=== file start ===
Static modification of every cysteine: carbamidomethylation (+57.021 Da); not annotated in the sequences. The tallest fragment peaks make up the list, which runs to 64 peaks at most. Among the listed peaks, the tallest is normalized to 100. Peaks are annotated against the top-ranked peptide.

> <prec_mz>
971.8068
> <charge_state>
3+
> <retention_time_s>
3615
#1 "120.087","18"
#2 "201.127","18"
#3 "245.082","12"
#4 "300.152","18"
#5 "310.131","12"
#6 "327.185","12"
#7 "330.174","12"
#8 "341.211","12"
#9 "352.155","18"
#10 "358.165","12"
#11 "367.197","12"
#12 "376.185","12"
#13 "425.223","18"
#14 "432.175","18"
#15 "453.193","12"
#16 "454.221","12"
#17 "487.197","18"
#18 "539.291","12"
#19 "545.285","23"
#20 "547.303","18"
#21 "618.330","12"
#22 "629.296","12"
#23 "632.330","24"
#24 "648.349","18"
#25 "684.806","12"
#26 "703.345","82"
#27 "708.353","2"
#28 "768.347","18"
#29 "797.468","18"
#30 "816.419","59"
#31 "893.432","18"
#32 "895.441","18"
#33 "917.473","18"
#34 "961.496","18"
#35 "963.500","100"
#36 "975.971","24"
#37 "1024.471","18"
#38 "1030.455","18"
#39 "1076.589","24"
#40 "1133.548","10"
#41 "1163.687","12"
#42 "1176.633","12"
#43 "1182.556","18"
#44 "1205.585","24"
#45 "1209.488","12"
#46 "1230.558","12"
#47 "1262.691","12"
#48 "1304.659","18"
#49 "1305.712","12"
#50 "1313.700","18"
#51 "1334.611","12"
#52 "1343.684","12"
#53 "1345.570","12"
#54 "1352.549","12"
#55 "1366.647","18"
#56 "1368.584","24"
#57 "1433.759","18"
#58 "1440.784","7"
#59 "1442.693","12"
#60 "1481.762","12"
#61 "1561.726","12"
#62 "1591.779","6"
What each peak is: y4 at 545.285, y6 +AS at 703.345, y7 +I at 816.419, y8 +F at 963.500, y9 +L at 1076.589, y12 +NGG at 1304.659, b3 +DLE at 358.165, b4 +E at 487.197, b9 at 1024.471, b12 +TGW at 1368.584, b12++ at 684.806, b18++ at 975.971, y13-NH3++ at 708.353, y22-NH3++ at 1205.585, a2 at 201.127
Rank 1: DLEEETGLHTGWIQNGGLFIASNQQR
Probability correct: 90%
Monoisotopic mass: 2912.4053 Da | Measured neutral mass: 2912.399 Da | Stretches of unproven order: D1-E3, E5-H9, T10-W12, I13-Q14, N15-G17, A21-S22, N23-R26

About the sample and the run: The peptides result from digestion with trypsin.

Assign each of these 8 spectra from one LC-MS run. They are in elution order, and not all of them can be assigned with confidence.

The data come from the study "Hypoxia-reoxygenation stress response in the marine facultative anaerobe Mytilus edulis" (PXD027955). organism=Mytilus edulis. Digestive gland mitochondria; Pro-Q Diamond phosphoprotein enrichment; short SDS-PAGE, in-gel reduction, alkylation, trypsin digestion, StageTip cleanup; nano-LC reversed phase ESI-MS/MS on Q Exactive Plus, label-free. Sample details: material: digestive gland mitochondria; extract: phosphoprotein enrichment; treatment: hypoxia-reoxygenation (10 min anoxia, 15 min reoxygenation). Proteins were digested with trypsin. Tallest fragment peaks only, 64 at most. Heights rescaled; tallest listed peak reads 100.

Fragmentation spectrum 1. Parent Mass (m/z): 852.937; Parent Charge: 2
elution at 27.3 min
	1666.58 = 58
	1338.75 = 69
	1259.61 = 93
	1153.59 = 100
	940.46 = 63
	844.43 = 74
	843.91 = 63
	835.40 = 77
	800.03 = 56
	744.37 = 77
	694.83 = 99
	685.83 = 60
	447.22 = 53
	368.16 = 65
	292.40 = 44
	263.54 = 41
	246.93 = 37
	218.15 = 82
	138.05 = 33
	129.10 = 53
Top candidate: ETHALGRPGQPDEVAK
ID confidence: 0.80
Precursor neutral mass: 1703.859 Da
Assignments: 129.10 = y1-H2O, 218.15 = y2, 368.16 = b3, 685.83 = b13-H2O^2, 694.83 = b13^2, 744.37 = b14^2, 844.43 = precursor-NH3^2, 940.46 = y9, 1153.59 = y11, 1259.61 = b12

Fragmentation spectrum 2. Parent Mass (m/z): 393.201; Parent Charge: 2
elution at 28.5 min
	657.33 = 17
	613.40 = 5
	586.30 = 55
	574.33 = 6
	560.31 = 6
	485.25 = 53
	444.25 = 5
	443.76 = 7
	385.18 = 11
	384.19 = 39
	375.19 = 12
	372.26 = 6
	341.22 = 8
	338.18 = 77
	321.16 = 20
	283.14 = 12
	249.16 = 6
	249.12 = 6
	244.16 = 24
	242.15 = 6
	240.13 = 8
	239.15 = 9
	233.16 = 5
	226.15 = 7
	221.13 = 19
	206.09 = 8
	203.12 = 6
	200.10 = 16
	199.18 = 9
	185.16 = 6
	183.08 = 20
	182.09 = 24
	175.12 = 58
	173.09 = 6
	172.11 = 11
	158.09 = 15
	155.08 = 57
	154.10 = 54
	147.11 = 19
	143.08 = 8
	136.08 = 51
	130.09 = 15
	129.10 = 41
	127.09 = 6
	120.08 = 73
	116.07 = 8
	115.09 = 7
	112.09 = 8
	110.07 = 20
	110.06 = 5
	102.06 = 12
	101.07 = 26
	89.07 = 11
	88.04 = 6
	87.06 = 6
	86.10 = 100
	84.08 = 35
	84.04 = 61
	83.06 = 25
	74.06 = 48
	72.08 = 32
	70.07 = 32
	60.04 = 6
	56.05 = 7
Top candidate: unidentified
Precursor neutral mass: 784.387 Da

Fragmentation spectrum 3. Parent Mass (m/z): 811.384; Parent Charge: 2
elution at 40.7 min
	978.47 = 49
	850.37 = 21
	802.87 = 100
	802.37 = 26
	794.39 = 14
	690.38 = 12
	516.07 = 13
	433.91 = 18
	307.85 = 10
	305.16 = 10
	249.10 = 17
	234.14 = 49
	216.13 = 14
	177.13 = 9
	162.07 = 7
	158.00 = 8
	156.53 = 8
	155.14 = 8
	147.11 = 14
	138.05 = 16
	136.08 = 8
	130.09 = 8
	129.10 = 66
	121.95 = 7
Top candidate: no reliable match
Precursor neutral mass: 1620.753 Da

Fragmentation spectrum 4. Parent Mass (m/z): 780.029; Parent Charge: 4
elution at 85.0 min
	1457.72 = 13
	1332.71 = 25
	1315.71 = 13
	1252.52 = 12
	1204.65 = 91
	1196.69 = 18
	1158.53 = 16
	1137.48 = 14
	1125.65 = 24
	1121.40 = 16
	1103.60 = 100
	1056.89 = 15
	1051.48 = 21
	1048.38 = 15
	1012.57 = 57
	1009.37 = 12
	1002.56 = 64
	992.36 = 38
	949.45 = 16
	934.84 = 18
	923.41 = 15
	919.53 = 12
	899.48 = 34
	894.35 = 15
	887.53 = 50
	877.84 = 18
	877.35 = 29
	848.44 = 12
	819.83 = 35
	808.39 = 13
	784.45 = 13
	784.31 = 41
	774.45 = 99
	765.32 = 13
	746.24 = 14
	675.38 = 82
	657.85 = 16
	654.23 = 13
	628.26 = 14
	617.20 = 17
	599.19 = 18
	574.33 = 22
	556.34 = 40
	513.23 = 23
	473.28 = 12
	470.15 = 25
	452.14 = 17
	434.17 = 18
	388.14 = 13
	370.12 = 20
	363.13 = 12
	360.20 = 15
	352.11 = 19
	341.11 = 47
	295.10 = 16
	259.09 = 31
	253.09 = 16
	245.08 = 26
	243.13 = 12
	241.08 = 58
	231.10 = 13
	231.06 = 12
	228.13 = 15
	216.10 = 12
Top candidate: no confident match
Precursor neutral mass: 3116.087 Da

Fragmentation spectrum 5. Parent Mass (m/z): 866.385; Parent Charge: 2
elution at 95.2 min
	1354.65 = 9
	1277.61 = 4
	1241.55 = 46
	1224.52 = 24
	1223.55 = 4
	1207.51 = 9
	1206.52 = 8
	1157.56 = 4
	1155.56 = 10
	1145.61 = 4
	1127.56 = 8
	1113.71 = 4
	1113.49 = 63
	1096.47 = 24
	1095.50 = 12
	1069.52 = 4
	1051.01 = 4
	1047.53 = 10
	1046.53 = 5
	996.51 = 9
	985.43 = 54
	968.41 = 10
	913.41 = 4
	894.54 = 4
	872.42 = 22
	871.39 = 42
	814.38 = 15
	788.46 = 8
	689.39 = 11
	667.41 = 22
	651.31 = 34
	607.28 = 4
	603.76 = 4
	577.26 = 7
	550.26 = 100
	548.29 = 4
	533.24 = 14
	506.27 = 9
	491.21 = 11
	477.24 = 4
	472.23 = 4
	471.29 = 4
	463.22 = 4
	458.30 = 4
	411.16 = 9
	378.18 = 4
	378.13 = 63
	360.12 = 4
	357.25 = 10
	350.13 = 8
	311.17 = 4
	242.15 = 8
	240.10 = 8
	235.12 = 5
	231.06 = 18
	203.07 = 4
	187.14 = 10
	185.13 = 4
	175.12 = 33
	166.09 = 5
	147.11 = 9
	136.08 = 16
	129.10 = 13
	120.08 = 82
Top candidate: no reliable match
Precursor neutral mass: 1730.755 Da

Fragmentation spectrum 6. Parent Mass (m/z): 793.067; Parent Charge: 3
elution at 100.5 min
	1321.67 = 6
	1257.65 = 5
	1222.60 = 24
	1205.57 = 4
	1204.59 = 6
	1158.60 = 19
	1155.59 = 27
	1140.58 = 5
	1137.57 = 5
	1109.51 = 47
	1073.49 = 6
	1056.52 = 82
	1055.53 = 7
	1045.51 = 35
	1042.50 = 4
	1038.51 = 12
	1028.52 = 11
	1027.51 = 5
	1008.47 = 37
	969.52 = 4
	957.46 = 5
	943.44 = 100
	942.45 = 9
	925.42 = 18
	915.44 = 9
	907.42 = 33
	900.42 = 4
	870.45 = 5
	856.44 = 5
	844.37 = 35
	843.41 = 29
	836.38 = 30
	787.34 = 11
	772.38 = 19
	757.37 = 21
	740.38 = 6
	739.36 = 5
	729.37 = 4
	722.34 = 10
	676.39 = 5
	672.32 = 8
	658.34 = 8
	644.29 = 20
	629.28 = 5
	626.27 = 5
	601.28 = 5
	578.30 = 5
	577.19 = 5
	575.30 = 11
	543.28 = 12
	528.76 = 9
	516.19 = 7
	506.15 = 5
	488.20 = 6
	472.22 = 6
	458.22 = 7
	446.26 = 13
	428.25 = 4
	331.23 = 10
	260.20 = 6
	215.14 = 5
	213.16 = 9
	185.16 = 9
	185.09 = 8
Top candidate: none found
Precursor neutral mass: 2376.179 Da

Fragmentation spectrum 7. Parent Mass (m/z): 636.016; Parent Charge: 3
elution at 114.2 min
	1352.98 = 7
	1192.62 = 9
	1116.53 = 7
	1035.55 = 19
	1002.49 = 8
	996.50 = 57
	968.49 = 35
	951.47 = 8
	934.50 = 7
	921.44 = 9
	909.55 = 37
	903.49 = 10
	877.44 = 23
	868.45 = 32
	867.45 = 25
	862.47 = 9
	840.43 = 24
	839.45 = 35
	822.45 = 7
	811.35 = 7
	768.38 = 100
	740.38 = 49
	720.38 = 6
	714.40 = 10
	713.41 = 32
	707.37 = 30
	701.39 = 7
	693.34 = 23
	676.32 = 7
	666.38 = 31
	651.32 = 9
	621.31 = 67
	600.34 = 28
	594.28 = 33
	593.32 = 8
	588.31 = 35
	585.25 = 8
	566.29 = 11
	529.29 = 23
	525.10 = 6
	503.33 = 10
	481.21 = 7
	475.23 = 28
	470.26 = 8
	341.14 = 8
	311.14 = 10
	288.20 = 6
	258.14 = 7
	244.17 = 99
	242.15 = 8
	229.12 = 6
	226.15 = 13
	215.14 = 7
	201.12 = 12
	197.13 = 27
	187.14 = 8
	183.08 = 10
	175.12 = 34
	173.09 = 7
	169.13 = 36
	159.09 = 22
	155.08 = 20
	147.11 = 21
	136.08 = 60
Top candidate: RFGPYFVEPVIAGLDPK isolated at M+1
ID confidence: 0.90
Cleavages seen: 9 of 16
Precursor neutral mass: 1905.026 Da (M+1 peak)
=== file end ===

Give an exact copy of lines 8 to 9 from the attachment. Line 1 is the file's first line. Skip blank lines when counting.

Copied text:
#1 "120.087","18"
#2 "201.127","18"